American Journal of Respiratory and Critical Care Medicine

Rationale: The role of obesity-associated insulin resistance (IR) in airflow limitation in asthma is uncertain.

Objectives: Using data in the Severe Asthma Research Program 3 (SARP-3), we evaluated relationships between homeostatic measure of IR (HOMA-IR), lung function (cross-sectional and longitudinal analyses), and treatment responses to bronchodilators and corticosteroids.

Methods: HOMA-IR values were categorized as without (<3.0), moderate (3.0–5.0), or severe (>5.0). Lung function included FEV1 and FVC measured before and after treatment with inhaled albuterol and intramuscular triamcinolone acetonide and yearly for 5 years.

Measurements and Main Results: Among 307 participants in SARP-3, 170 (55%) were obese and 140 (46%) had IR. Compared with patients without IR, those with IR had significantly lower values for FEV1 and FVC, and these lower values were not attributable to obesity effects. Compared with patients without IR, those with IR had lower FEV1 responses to β-adrenergic agonists and systemic corticosteroids. The annualized decline in FEV1 was significantly greater in patients with moderate IR (−41 ml/year) and severe IR (−32 ml/year,) than in patients without IR (−13 ml/year, P < 0.001 for both comparisons).

Conclusions: IR is common in asthma and is associated with lower lung function, accelerated loss of lung function, and suboptimal lung function responses to bronchodilator and corticosteroid treatments. Clinical trials in patients with asthma and IR are needed to determine if improving IR might also improve lung function.

Correspondence and requests for reprints should be addressed to Michael C. Peters, M.D., Division of Pulmonary and Critical Care Medicine, Department of Medicine, University of California San Francisco, 400 Parnassus Ave., San Francisco, CA 94143-0130. E-mail: .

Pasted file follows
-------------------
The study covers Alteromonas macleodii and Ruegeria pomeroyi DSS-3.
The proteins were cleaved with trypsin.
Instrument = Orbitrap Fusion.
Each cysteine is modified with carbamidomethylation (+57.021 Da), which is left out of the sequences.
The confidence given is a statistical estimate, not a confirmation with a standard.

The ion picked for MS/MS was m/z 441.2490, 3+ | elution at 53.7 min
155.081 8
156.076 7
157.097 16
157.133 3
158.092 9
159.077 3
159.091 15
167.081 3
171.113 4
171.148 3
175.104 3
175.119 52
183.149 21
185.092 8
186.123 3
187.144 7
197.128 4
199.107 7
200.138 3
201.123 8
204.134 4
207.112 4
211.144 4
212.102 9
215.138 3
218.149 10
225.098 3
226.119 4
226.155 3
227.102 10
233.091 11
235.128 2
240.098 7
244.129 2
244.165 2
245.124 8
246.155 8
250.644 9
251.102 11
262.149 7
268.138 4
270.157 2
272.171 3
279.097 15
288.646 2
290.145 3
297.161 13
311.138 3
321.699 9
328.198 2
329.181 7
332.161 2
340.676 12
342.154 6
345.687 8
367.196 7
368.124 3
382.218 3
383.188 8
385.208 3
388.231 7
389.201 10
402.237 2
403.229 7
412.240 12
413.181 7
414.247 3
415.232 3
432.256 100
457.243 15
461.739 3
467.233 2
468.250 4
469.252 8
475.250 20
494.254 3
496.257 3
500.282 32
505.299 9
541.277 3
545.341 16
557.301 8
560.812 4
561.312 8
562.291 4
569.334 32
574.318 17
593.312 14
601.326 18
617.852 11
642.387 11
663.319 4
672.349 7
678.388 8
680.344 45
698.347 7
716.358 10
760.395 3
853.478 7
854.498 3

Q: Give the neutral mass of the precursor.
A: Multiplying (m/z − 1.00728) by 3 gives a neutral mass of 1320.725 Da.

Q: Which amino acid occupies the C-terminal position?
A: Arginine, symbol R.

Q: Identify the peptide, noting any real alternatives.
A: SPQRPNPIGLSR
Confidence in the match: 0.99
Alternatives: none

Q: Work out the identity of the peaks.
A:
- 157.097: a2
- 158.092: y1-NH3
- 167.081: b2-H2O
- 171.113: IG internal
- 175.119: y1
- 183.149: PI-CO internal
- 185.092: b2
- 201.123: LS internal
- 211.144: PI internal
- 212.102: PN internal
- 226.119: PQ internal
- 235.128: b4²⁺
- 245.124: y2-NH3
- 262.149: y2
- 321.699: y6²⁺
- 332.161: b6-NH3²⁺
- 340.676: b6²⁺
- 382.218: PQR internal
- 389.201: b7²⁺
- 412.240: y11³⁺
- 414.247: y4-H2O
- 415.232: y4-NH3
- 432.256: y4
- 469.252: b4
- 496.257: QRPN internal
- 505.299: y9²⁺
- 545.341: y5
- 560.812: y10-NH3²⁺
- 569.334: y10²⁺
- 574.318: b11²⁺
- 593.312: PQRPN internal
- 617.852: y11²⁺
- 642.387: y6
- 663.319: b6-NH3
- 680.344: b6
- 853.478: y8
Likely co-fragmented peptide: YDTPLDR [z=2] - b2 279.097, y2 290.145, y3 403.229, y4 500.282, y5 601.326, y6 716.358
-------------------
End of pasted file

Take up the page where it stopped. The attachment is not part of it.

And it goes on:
A complete list of National Heart, Lung, and Blood Institute Severe Asthma Research Program-3 members may be found before the beginning of the References.

Supported by NIH grant K23 HL138303, AstraZeneca, Boehringer Ingelheim, Genentech, and GlaxoSmithKline.

Author Contributions: M.C.P., D.T.M., and J.V.F. are the guarantors of the paper, taking responsibility for the integrity of the work as a whole from inception to published article. M.C.P., M.L.S., J.C.C., M.W.J., R.S., M.D.D., E.R.B., D.A.M., M.C., K.S., S.C.E., M.C.T., J.G.Z., A.T.H., W.M., B.D.L., E.I., M.D.D., B.R.P., D.T.M., S.E.W., M.L.F., S.K.K., L.C.D., P.G.W., N.N.J., and J.V.F. conceived and designed the study. M.C.P. and D.T.M. did the primary analysis and made substantial contributions to the design of the study and interpretation of data. M.C.P. and D.T.M. had access to and verified the underlying data. M.C.P. and J.V.F. prepared the first draft of the manuscript, and all authors revised the draft critically for important intellectual content. All authors gave final approval for the manuscript version to be published.

This article has a related editorial.

This version of the article was corrected on March 1, 2023 (see

This article has an online supplement, which is accessible from this issue’s table of contents at

Originally Published in Press as DOI: 10.1164/rccm.202112-2745OC on June 10, 2022

Author disclosures are available with the text of this article at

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